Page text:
Our last task was to place and earth a trap near the long latrine next to the wall on the track to Copse sett. This was a bit more exposed than the other traps which we made sure to site where they were naturally sheltered by trees or bushes. In this case we covered the trap with cut branches which were nearby.

Day five

This area of the mid-Derbyshire vaccination programme was split between three teams, one led by Debbie, one by Gail and one by Jason. The idea is that each team dealt with approximately the same number of active setts, so dividing the work equally. However, the best laid plans! So, because the team I was in with Debbie and Douglas had fewer active setts I joined Gail’s and Jason’s teams to learn more about the whole programme and to find out where the two setts were that would become part of Debbie’s area.

Initially I did the rounds with Gail and Joe and we visited and baited some of the setts they were responsible for. These were on another farmer’s land, again one who is very supportive of the programme. It is difficult to understand why any farmer wouldn’t be supportive because as the farmer with Barn sett told me ‘it is a win-win situation.’ Every badger vaccinated is one less that can carry bTB and, unlike culling, it does not cost the farmer a penny. If all the farmers and estates in the area joined the programme then a very effective barrier to the spread of bTB would be created.

It was good to spend time with Gail who, when not coordinating the programme with Debbie, is a National Trust Ranger. She told me about the strong stance that the Trust has taken about vaccination. It will not allow culling on any of its land or that of its tenant farmers. Vaccination is one way to support its tenants in the fight to reduce bTB. 

Once we had been round Gail’s setts and re-baited any empty bait points I joined Jason and Dave to go to the two new setts that would be joined to Debbie’s team. One sett had already had four traps placed. This sett was at the wooded, lower end of a field which I named ‘Valley sett’. Jason had placed a trail cam there a few days previously and it had shown that at least two badgers were using the sett. Unfortunately, whilst there was fresh dung in a latrine, none of the bait points had been used. The second sett has been named Bottle sett because when Dave and Jason dug some soil to line the two traps they found loads of really old bottles - green, blue and some clear. The bait next to the traps had been taken for a few days so we re-baited.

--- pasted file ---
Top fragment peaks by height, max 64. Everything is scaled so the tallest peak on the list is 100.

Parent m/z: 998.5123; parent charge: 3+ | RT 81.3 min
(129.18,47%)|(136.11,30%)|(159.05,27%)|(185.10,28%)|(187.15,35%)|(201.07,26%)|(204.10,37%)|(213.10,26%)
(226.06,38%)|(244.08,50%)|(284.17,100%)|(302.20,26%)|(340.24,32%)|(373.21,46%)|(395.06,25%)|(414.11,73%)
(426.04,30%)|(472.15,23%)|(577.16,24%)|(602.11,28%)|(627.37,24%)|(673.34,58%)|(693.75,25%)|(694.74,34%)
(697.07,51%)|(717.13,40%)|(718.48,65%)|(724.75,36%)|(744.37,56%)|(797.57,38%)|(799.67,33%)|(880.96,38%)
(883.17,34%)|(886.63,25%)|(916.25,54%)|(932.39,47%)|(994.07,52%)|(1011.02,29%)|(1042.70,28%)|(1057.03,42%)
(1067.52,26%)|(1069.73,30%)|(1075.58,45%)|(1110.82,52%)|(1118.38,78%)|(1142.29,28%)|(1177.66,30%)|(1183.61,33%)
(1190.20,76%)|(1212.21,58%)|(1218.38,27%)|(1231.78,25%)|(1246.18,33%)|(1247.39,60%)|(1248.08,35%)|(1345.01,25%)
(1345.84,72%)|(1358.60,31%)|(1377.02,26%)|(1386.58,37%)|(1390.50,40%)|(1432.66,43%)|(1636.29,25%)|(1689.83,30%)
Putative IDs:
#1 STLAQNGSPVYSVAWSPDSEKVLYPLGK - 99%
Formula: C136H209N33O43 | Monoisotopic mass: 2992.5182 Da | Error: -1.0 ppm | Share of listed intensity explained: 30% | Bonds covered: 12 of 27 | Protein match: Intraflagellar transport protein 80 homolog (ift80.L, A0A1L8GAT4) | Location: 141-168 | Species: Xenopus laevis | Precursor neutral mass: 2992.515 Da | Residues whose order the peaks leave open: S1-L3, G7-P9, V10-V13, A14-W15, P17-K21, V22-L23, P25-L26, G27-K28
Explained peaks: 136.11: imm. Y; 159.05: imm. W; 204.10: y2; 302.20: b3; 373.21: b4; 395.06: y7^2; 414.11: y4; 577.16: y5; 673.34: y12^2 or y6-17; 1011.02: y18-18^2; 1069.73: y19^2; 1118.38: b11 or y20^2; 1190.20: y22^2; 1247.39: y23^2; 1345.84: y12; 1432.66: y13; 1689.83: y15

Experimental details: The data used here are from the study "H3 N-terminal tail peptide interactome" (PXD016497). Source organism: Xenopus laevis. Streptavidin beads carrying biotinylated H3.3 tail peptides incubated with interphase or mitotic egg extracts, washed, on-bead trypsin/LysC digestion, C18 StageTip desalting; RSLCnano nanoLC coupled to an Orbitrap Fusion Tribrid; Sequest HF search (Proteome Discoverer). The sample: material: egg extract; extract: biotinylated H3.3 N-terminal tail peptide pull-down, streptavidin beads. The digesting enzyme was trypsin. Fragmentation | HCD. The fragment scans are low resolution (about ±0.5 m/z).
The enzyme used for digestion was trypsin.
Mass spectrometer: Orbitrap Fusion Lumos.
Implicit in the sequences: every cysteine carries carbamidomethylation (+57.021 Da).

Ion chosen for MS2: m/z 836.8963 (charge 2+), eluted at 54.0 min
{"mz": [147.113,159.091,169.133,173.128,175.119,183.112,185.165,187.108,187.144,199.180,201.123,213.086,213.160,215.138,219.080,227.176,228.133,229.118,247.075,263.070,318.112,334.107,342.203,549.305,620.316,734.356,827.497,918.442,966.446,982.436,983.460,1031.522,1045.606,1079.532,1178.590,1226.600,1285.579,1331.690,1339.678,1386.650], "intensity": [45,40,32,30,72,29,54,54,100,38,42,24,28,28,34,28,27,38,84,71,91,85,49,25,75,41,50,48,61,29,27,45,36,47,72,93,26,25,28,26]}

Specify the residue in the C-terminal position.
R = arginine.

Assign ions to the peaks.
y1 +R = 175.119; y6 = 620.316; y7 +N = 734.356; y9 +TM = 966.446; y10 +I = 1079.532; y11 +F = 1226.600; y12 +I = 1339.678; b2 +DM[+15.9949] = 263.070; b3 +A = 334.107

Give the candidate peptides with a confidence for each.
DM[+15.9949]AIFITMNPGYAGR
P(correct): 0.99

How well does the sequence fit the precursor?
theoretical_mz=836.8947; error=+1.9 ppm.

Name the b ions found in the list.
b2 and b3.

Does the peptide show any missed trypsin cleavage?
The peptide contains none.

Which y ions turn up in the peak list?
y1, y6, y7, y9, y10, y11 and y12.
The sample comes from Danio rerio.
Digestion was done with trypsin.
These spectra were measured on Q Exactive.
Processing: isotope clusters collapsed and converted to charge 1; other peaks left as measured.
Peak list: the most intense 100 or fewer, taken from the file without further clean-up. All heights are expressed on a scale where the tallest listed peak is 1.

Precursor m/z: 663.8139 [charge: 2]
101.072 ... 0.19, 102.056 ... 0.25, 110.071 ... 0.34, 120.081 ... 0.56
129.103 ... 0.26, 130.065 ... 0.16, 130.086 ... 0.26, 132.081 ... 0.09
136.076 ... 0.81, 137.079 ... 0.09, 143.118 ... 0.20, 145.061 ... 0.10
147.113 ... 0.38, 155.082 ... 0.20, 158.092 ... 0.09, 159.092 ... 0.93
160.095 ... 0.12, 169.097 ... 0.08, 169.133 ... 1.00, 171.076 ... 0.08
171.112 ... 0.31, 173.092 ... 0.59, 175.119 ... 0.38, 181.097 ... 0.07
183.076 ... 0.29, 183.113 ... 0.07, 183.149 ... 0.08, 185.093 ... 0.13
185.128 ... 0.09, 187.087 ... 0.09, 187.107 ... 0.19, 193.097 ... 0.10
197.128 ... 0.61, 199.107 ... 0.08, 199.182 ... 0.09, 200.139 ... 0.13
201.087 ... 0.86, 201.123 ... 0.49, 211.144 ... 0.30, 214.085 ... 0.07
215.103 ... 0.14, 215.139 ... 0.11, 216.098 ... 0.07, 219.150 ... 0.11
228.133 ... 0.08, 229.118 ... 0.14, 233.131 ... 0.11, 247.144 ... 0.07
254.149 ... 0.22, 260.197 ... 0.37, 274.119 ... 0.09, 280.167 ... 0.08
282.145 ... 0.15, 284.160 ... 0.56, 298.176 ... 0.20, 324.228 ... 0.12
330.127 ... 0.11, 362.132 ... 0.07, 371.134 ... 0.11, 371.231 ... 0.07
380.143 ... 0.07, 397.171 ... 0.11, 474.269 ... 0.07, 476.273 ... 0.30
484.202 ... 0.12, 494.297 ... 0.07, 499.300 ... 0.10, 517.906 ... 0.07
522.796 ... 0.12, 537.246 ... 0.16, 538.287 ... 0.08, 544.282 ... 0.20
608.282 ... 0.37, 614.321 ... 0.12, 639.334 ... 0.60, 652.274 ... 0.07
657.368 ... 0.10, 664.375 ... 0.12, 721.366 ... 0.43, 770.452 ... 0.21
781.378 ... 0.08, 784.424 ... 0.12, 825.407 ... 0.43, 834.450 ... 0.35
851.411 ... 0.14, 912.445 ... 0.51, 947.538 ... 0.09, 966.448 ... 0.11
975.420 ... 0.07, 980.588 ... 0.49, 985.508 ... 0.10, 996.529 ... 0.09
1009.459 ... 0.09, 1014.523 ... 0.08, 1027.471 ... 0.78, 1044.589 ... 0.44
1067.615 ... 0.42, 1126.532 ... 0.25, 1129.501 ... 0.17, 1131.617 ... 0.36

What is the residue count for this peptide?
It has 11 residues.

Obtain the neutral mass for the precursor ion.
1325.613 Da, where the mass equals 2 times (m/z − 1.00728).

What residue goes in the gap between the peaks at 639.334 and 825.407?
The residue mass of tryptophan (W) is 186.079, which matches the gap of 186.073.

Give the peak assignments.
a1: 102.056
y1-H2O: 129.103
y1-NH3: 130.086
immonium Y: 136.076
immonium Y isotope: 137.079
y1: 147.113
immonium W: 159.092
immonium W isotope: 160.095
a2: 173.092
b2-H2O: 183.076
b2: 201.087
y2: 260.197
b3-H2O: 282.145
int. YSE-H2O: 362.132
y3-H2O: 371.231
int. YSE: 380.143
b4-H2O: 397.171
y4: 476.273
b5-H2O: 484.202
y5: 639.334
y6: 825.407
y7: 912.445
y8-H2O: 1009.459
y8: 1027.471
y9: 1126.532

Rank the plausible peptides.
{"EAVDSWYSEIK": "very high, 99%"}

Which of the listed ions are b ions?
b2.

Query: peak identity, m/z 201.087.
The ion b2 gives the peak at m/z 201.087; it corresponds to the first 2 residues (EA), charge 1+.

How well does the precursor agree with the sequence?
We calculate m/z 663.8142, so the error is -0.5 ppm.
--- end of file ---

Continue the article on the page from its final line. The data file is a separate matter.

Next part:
Day six

Douglas was on call all day so I joined Debbie to do the rounds of all our setts including the two new ones. Unfortunately my car, the ‘Chelsea 4x4 tractor’ (which had earned its wings by bobbing all around the farms off road) overheated on the way to meet her so I had to turn round and coast home, luckily making it without causing the thermometer to go into the red again. I had to scrounge my partner’s car to get back out!

We started at Valley sett where unfortunately none of the bait points had been touched. It is difficult to know why some setts seem to use the bait points almost immediately whilst others don’t. It may be that the badgers in this sett have moved to an adjoining sett, a common practice with badger families.

The breeding success of badgers in this area, but also probably across a lot of Britain, has been incredibly low this year with many setts having no cubs. The cause is not difficult to understand - the long, hot summer. Badgers have a very catholic diet but normally 80% of their daily fare is made up of earthworms (which also supply them with water) which they seek out by smell, and then leave the characteristic snuff holes everywhere. I know this first-hand because in a normal year my garden is pockmarked by them yet this summer there had hardly been any until the rain returned. The effect of locking away the earthworms deeper into a very hard, compact, dry soil is partial starvation for the badgers and they have to try to switch another source of food. (On the farms in this area part of that may be young rabbits which Debbie suspects now form a large part of their diet). The seasonal effects of food shortage are underweight badgers and few cubs.

Bottle sett had one bait point which had been taken but the other looked liked it had been ‘moused’ so we added a tray under the stone. The sett there was very small, only a couple of holes, but there were clear tracks through the wood. Debbie suspected that either this was a lone badger living there or one that visited every night.

Copse sett looked to be our most active sett, but looks can deceive, which we find out later. All five bait points next to the traps had been used and both the ones next to the hawthorn and rabbit hole had also been taken, which seemed to suggest that this was the work of a family of badgers. The bait points were moved into the entrance of each trap. Here I set up my trail cam to cover an area around one trap. The bait point on the farm track next to the large latrine had not been touched.